We will start with domestic slaves. They usually fared better than the “field hands”. Mostly women, they were allowed to get up later than those working in the field, had better food and clothes. What was worse in their state is that they were all the time exposed to the sight of their white masters. If something was not right, or just at their whim, master could punish any of his slaves to death easily. Furthermore, black women servants were often exposed to sexual harassment by their masters. (HS, FS). As Frederick Douglas wrote in his autobiography: “These servants constituted a sort of black aristocracy on Col. Lloyd’s plantation. They resembled the field hands in nothing, except in color…The hair, too, showed the same advantage. The delicate colored maid rustled in the scarcely worn silk of her young mistress, while the servant men were equally well attired from the over-flowing wardrobe of their young masters…” (Douglas, 2004, p. 71-72).
Field slaves works eighteen hours a day, from dawn to sunset, men and women equally. Even pregnant women were expected to work full-day. According to Frederick Douglas, “With their pork or fish, they had one bushel of Indianmeal – unbolted – of which quite fifteen per cent was fit only to feed pigs…and this was the entire monthly allowance of a full grown slave, working constantly in the open field, from morning until night, every day in the month except Sunday…” (Douglas, 2004, p. 65-66).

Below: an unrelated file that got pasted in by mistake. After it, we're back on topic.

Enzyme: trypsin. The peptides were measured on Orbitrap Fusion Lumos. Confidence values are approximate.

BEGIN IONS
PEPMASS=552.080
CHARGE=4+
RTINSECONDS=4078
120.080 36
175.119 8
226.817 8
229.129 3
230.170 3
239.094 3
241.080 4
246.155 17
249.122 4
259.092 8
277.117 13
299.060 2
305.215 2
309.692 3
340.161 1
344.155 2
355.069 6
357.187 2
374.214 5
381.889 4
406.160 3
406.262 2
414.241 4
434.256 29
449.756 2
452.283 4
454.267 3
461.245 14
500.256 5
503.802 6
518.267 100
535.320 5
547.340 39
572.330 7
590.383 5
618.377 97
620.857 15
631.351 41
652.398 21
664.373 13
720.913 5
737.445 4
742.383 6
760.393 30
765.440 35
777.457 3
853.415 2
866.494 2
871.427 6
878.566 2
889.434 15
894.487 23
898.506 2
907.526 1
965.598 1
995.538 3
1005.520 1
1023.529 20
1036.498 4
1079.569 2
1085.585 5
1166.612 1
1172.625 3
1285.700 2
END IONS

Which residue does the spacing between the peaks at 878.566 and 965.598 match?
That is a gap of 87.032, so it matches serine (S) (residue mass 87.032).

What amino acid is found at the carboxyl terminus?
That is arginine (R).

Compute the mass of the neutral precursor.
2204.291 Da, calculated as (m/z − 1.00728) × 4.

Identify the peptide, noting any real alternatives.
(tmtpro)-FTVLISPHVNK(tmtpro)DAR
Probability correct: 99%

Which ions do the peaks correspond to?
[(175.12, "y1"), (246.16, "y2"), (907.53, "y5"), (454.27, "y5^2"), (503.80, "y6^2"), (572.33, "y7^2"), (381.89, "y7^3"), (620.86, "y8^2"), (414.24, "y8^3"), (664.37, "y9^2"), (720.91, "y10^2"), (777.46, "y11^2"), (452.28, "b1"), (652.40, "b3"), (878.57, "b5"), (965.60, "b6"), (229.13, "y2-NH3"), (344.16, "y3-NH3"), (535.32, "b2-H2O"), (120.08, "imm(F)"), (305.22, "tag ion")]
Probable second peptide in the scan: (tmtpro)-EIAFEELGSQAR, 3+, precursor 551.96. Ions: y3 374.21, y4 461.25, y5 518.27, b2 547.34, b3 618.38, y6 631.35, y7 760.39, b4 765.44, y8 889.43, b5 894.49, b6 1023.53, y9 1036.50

As for slaves-artisans, those were very often equal to white artisans (at least in skill if not in status). Masters sent their slaves to acquire needed artisan skills, such as blacksmith or carpenter. Slave artisans were allowed to sell their work to other whites, when their master did not need their services. Sometimes they could even save money to buy their own and their family’s freedom from their master (Gillespie, 2002).
In this paper we described the life and the roles of slaves in American society of XVII-XVIII centuries. In our opinion, slaves-artisans were better off in slaveholding society, because they acquired valuable skills that were always useful. With their work, they could earn enough money, unlike field hands and domestic slaves, to buy their freedom and freedom of their families. After being freed they could work as legal skilled laborers to maintain their families.
Douglas, Frederick. (2004). My Bondage and My Freedom. Pennsylvania State University,Electronic Classics Series. Retrieved from: http://www2.hn.psu.edu/faculty/jmanis/f-douglas/My-Bondage.pdf
Gillespie, Michele. (2002). Antebellum Artisans. Retrieved from: http://www.georgiaencyclopedia.org/nge/Article.jsp?id=h-609
House Slaves, Field Slaves. (n.d.). Retrieved from: http://www.spartacus.schoolnet.co.uk/USASdomestic.htm